We are often approached by executives who tell us that they are looking to work in smaller, more entrepreneurial businesses. They think that these companies will offer a less convoluted work environment and a more direct route to outcomes from their efforts. The reality is that most people underestimate the challenges of smaller, developing organizations.
Take for example a VP of Sales, that I know, that recently joined a small founder-led $20M software company that was looking to scale. The company had been working on a SaaS version of its software and as this neared completion the company needed new sales leadership to ramp up the revenue. The CEO hired an executive from a large company thinking that a bit of that sophistication in the sales processes and management would facilitate rapid growth to $50M. The executive arrived with the expectation that the challenge would be to re-vamp the sales force a bit, put in the proper sales management tools and then begin the process of finding new prospects and closing deals. The reality could not have been further from the expectations.
The company had done well selling its legacy technology, but the legacy product was woefully out of date and the new SaaS platform was far from ready for customers. The engineering team was struggling with delivery dates and there was no clear date for when the product would be ready for full customer implementations. In addition, there was almost no product management function so there was no clear value proposition articulated for new or existing products. The product roadmaps were vague and ill-conceived if they existed at all. In fact, there was very little in the way of product definition: it was more just a core capability that sales reps matched to customer needs. Although the new VP’s job was to grow revenue, the VP of Sales ended up coaching the nascent product management team on creating product roadmaps, defining much-needed new products and documenting them so that there was something that could be used to train the salespeople. She was also pulled into the product delivery issues and had to hold the engineering teams’ collective feet to the fire to deliver the next release on time. The marketing collateral needed to augment the sales force’s efforts were woefully lacking so she ensured that the marketing team got additional input and direction to both generate leads and create the right collateral for the target market.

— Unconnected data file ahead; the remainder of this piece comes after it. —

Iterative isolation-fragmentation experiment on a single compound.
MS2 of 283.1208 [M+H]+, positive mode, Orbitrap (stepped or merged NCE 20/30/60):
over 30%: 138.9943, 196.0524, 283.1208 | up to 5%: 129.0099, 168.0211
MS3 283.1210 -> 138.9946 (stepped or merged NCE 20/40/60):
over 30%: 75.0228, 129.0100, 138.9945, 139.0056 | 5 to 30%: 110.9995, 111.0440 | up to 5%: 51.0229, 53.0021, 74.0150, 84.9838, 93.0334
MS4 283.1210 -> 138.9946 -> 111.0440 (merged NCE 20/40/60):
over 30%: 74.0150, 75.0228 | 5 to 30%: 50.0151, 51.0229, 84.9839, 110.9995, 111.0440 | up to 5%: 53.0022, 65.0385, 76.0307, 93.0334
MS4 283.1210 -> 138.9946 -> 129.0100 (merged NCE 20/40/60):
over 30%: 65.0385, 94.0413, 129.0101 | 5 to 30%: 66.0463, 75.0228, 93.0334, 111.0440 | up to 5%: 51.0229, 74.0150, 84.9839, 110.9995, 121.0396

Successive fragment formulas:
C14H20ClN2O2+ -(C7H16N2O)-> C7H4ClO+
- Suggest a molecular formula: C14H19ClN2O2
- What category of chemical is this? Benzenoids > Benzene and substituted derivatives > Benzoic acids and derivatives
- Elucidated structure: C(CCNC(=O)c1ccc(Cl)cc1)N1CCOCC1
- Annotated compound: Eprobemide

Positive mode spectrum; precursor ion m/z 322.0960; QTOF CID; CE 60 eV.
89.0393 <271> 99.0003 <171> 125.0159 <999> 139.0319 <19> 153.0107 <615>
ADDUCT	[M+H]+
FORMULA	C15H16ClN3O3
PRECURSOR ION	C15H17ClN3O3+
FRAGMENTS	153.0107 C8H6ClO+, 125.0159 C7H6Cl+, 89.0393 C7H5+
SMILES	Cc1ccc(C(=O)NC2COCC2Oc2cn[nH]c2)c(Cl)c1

Within the sales forces itself there was huge variation in the quality of the reps. Some salespeople were in their roles because of their personal relationships with the CEO, others were professional salespeople with lots of capability. This was a far cry from the environment that she had left where the sales reps were all very capable and well-trained. There were also several difficult personal relationships within the existing sales force that she had to uncover, untangle and act on. There was also a channel strategy that was very unevenly applied and differed from region to region. The sales targets that were optimistically projected for six months were pushed out by another six months as much of the blocking and tackling was completed.
Finally, with all the fundamentals in place the VP of Sales was able to really start having an impact on the top line sales growth she had envisioned. But this was only after a hard year of working to improve the processes and practices of not only the sales team but several other teams as well.
As an executive she got far more than she bargained for but took it all in stride and really embraced the ambiguity and need for broader leadership within the business, something she will carry with her throughout her career. It was a far cry from the sophisticated environment she left with solid engineering, excellent product management and marketing, consistent recruitment, training and development of sales reps. And it was a far more difficult journey than she had ever imagined or expected. Unfortunately, the outcomes are far less positive for many ‘professional’ managers thrust into such companies. Lacking the disposition, adaptability or versatility needed to succeed, many prove woefully unsuited and withdraw, admitting later that they had ‘no idea’ what they were getting themselves into.
About the Author
Paul Hudson has been helping companies attract and select senior executives for over 20 years. Even he can’t believe that he has been doing executive search that long.